Hollywood studio bosses were noticeably absent last May when Montreal director Denys Arcand’s Le Déclin de l’empire américain (The Decline of the American Empire) debuted to enthusiastic reviews at the Cannes film festival. Fearful of European terrorism, many Americans had stayed home. But reports of Arcand’s film spread, and last month he flew to Los Angeles to discuss the possibility of directing an American remake of Decline with Hollywood stars. It was Arcand’s first visit to Los Angeles, and he soon found himself attending exclusive tennis parties in the backyards of Beverly Hills. Said the director: “I’m a very good tennis player, and that is a major social asset in L.A.” Suddenly Arcand, who has spent much of his film-making career dissecting the decadence of the wealthy and powerful, was scoring points in the heart of the American film empire.
Carved: Arcand, 45, is one of Canada’s most provocative and versatile directors. Even before scoring a hit with Decline, he had carved out an international reputation with his highly distinctive style of film-making. His 1970 documentary, On est au coton (We work in Cotton), was an aggressive exposé of the Quebec textile industry: its title is a pun on a Quebec expression meaning “We’re fed up.” The movie caused so much controversy that the National Film Board (NFB) banned it for five years. Arcand’s 1973 dramatic feature, Réjeanne Padovani, a gothic tale of corruption among Montreal politicians and mafia leaders, was a hit at film festivals in New York, London, Cannes and Beirut. More recently he extended his reach to Englishlanguage television by directing three episodes of the CBC’s popular 1982 mini-series Empire, Inc. But Decline marks a breakthrough for Arcand, and for Quebec cinema as a whole. Robert Daudelin, Quebec’s leading film archivist, said: “It’s no accident that the breakthrough happened with Arcand. He has always had an original approach to fiction, and eventually it was bound to reach a broader audience.”
Most of Arcand’s previous films have been far less acces-
sible than Decline. Focusing on exotic extremes of social conflict in Quebec, they portrayed a harsh and unforgiving world of gangsters, politicians, strippers and strikers. Piers Handling, who programs Canadian films for Toronto’s Festival of Festivals, said Arcand “is like a Jonathan Swift in his satire of Quebec society. He has an incredibly acerbic, corrosive attitude.” But with Decline, Arcan d avoids specific Quebec references. His characters are Frenchspeaking intellectuals entranced by American culture. And they spend most of the film talking about sex, a subject that readily transcends national boundaries.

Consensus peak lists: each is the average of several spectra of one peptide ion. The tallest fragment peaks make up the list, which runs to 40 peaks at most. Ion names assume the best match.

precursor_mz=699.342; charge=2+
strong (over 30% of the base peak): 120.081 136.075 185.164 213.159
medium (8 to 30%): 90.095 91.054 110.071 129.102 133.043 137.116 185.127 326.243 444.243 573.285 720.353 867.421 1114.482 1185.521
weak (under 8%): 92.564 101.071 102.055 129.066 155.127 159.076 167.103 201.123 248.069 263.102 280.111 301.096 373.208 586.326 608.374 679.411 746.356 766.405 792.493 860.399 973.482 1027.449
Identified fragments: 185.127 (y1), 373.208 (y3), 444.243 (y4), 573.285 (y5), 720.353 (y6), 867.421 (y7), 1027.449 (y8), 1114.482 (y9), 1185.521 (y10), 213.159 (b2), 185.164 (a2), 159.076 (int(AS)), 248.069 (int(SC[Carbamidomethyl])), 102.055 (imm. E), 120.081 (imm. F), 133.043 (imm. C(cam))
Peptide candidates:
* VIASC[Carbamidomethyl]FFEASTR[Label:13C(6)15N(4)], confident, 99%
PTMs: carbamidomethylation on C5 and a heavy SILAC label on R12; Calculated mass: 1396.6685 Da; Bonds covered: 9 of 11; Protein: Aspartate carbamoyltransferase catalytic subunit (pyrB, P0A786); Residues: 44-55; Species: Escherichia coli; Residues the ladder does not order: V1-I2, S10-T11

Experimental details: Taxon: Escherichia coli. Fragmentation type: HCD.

Virgin: Slicing into a dinner of blood sausage during a recent interview in a Montreal restaurant, Arcand spoke enthusiastically about the success of Decline. Making a film that is verbally rather than visually explicit is “an original approach,” he said. “The eye has seen everything, but the ear is virgin.” For all that, Arcand appears more amused than excited about the prospect of directing a Decline remake for Americans who are unwilling to read subtitles. “It would be fun to make a Hollywood movie,” he said. “And I’m curious to see what happens with the negotiations. But I’m not that eager to do it.” Instead, he is impatient to resume writing the script for his next film, a project that may dispel suspicions that he is about to blunt his satirical edge for commercial gain. Titled Jesus of Montreal, it is the story of an out-of-work actor who supports himself by playing Jesus in local religious pageants. Arcand developed the idea after auditioning an actor who apologized for having a beard because he was moonlighting as Jesus in such pageants—arcane throwbacks to an era when Quebec culture was heavily influenced by Roman Catholicism.
Strict: Like the rest of his generation, Arcand was born in a society dominated by the church. The eldest of four children, he grew up in the village of Deschambault near Quebec City. When Denys was 10, his parents moved to Montreal, where they enrolled him in a Jesuit school. Under the Jesuits’ strict tutelage, he developed his racquet
skills playing lacrosse and learned to act onstage in the classical plays of the 17th-century French playwright Molière.